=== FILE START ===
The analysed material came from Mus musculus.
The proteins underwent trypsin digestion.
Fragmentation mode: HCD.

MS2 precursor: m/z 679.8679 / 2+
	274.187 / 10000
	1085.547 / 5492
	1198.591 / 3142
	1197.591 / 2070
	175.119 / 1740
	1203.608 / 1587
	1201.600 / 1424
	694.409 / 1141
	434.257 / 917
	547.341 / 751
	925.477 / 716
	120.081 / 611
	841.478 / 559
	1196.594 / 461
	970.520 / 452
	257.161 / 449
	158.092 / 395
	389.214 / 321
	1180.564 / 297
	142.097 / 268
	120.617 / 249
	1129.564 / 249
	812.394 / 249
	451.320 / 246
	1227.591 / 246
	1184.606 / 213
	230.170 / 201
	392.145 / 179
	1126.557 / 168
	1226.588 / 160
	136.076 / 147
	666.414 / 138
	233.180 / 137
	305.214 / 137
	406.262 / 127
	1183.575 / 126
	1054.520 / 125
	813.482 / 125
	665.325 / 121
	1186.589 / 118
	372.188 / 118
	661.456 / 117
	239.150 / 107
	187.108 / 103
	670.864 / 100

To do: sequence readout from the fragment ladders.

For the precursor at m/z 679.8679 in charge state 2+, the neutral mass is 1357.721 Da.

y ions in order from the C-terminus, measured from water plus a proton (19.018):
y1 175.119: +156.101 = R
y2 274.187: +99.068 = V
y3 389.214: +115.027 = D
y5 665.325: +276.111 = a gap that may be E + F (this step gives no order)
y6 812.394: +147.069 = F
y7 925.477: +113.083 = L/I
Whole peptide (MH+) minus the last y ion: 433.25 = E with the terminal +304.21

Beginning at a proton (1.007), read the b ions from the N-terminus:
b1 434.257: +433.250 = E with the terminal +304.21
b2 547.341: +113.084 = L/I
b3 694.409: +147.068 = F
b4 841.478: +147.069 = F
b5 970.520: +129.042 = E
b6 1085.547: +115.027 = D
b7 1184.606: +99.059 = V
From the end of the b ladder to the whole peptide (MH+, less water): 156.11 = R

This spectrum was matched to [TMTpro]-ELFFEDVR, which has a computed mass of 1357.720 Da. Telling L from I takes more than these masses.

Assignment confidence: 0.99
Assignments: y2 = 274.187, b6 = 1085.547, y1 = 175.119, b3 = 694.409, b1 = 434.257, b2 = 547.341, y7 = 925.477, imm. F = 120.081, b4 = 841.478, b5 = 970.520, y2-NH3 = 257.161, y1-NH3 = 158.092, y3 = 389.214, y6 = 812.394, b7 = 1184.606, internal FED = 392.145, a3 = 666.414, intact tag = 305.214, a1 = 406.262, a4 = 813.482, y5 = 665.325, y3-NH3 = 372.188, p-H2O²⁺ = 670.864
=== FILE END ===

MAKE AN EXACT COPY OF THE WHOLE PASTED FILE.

The analysed material came from Mus musculus.
The proteins underwent trypsin digestion.
Fragmentation mode: HCD.

MS2 precursor: m/z 679.8679 / 2+
	274.187 / 10000
	1085.547 / 5492
	1198.591 / 3142
	1197.591 / 2070
	175.119 / 1740
	1203.608 / 1587
	1201.600 / 1424
	694.409 / 1141
	434.257 / 917
	547.341 / 751
	925.477 / 716
	120.081 / 611
	841.478 / 559
	1196.594 / 461
	970.520 / 452
	257.161 / 449
	158.092 / 395
	389.214 / 321
	1180.564 / 297
	142.097 / 268
	120.617 / 249
	1129.564 / 249
	812.394 / 249
	451.320 / 246
	1227.591 / 246
	1184.606 / 213
	230.170 / 201
	392.145 / 179
	1126.557 / 168
	1226.588 / 160
	136.076 / 147
	666.414 / 138
	233.180 / 137
	305.214 / 137
	406.262 / 127
	1183.575 / 126
	1054.520 / 125
	813.482 / 125
	665.325 / 121
	1186.589 / 118
	372.188 / 118
	661.456 / 117
	239.150 / 107
	187.108 / 103
	670.864 / 100

To do: sequence readout from the fragment ladders.

For the precursor at m/z 679.8679 in charge state 2+, the neutral mass is 1357.721 Da.

y ions in order from the C-terminus, measured from water plus a proton (19.018):
y1 175.119: +156.101 = R
y2 274.187: +99.068 = V
y3 389.214: +115.027 = D
y5 665.325: +276.111 = a gap that may be E + F (this step gives no order)
y6 812.394: +147.069 = F
y7 925.477: +113.083 = L/I
Whole peptide (MH+) minus the last y ion: 433.25 = E with the terminal +304.21

Beginning at a proton (1.007), read the b ions from the N-terminus:
b1 434.257: +433.250 = E with the terminal +304.21
b2 547.341: +113.084 = L/I
b3 694.409: +147.068 = F
b4 841.478: +147.069 = F
b5 970.520: +129.042 = E
b6 1085.547: +115.027 = D
b7 1184.606: +99.059 = V
From the end of the b ladder to the whole peptide (MH+, less water): 156.11 = R

This spectrum was matched to [TMTpro]-ELFFEDVR, which has a computed mass of 1357.720 Da. Telling L from I takes more than these masses.

Assignment confidence: 0.99
Assignments: y2 = 274.187, b6 = 1085.547, y1 = 175.119, b3 = 694.409, b1 = 434.257, b2 = 547.341, y7 = 925.477, imm. F = 120.081, b4 = 841.478, b5 = 970.520, y2-NH3 = 257.161, y1-NH3 = 158.092, y3 = 389.214, y6 = 812.394, b7 = 1184.606, internal FED = 392.145, a3 = 666.414, intact tag = 305.214, a1 = 406.262, a4 = 813.482, y5 = 665.325, y3-NH3 = 372.188, p-H2O²⁺ = 670.864